Edgewood School
Of Domestic Arts

The history of Edgewood School of Domestic Arts presents a manifestation of late 19th and early 20th century Progressive Reform activity in the U.S. Founded by Eva Harrington Simplot in 1886, the school expressed several elements of the social reform movement of the time: individual philanthropy, concern for the status and condition of women, and course of instruction designed to
"help people to help themselves."

The large brick building, "Edgewood," was begun in 1909, funded both by the Simplots and by community donations of cash, furniture, and equipment. Edgewood School of Domestic Arts was incorporated in 1910, and formal departments of sewing, cooking, laundry, millinery, "fancy work," and music were established. Edgewood was operated successfully until Mrs. Simplot's death in 1935. Over 900 girls and young women attended courses here. In her will Simplot gave the Edgewood property to " the women of Iowa Falls," for use as a community center - a function it continues to serve today.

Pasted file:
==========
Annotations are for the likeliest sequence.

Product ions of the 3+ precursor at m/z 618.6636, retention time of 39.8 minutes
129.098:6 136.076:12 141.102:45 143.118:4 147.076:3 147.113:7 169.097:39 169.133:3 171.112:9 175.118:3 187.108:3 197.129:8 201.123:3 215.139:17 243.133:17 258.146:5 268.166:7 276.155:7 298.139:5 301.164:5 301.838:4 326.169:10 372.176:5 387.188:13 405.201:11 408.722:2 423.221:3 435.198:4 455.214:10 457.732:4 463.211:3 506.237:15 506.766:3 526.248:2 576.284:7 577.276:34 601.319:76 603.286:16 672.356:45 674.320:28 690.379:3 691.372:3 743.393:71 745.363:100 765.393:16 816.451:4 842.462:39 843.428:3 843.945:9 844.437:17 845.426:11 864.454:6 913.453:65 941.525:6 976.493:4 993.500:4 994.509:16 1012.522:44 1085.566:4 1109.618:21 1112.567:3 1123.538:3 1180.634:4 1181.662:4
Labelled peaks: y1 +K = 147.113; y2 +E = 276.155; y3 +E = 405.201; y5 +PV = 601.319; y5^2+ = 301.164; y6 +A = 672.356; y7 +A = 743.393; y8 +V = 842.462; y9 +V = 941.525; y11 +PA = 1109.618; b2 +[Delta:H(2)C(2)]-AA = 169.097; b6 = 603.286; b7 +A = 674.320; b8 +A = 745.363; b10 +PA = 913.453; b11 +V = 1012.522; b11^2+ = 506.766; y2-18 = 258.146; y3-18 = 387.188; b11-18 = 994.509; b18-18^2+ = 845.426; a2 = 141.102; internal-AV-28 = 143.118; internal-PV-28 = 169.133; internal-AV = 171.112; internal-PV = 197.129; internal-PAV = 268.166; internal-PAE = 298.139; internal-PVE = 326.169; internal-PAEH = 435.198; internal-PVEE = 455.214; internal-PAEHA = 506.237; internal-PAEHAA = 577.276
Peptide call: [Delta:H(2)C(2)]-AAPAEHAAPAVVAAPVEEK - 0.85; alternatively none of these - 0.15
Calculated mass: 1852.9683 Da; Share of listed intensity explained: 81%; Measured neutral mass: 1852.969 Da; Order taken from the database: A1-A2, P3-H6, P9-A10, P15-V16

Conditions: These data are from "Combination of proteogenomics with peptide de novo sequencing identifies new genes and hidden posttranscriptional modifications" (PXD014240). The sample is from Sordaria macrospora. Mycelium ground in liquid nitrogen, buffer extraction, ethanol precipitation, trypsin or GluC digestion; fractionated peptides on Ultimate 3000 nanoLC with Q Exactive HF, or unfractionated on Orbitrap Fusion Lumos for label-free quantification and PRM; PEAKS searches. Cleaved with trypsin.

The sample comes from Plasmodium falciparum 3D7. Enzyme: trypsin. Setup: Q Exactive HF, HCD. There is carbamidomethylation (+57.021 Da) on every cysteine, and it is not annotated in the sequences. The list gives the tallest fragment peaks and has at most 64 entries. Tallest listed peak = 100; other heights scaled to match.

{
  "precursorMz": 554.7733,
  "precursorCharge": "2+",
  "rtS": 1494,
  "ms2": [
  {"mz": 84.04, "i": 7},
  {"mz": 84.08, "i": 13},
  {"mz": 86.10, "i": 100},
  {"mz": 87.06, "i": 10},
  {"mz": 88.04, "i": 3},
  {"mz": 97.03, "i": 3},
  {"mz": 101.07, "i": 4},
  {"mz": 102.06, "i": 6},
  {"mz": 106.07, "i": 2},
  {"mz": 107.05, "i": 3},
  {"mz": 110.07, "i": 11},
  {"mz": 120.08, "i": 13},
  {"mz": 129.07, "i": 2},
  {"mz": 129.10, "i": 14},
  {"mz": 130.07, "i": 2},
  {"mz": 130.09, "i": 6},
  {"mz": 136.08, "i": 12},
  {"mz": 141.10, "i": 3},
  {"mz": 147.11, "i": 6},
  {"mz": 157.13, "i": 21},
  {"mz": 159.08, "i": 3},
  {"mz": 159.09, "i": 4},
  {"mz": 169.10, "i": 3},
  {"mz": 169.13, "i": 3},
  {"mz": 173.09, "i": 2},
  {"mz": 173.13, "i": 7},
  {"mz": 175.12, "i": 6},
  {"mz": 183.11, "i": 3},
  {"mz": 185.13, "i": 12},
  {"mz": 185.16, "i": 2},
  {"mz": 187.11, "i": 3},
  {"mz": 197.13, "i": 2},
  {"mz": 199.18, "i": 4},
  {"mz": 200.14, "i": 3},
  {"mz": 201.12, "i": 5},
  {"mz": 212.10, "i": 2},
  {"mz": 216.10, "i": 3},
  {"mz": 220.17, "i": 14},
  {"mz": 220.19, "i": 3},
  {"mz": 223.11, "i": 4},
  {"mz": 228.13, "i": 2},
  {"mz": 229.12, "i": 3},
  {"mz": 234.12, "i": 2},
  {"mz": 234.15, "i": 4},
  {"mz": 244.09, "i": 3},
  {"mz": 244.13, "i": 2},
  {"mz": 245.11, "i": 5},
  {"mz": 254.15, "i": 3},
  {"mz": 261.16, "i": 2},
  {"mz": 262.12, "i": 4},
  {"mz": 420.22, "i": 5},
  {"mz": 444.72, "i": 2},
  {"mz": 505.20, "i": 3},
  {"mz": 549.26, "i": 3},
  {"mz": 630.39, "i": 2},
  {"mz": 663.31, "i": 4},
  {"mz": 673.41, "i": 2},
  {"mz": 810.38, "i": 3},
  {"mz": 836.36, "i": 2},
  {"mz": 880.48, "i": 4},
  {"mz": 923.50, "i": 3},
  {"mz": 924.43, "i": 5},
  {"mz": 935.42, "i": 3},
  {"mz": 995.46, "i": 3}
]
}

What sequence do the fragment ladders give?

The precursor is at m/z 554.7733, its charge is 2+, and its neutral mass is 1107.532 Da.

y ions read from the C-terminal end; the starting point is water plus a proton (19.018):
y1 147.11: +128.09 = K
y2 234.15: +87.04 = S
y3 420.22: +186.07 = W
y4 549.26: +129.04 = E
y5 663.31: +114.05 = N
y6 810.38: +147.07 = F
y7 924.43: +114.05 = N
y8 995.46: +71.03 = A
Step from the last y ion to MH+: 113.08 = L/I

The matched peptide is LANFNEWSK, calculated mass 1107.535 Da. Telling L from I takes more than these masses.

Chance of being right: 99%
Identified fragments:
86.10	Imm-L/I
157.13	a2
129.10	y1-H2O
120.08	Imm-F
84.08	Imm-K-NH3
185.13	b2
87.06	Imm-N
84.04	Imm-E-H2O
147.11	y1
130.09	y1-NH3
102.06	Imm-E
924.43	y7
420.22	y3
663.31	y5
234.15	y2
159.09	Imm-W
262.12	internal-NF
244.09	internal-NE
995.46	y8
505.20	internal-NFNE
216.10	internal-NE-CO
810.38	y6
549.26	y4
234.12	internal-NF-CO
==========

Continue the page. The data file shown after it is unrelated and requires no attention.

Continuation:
The building is of heavy frame construction on a rock-faced stone foundation, with exterior walls faced with dark red brick. The main block is approximately 66-feet long, with gable roof ridge parallel to the front. At either end of ( and at right angles to) the front facade are gable-roofed projecting pavilions which give the building plan the form of a U.A large, one-story, flat-roofed porch, supported by short, square posts on high brick pedestals, shelters the area between the pavilions.

The building is located at 719 River Street and is not open to the public.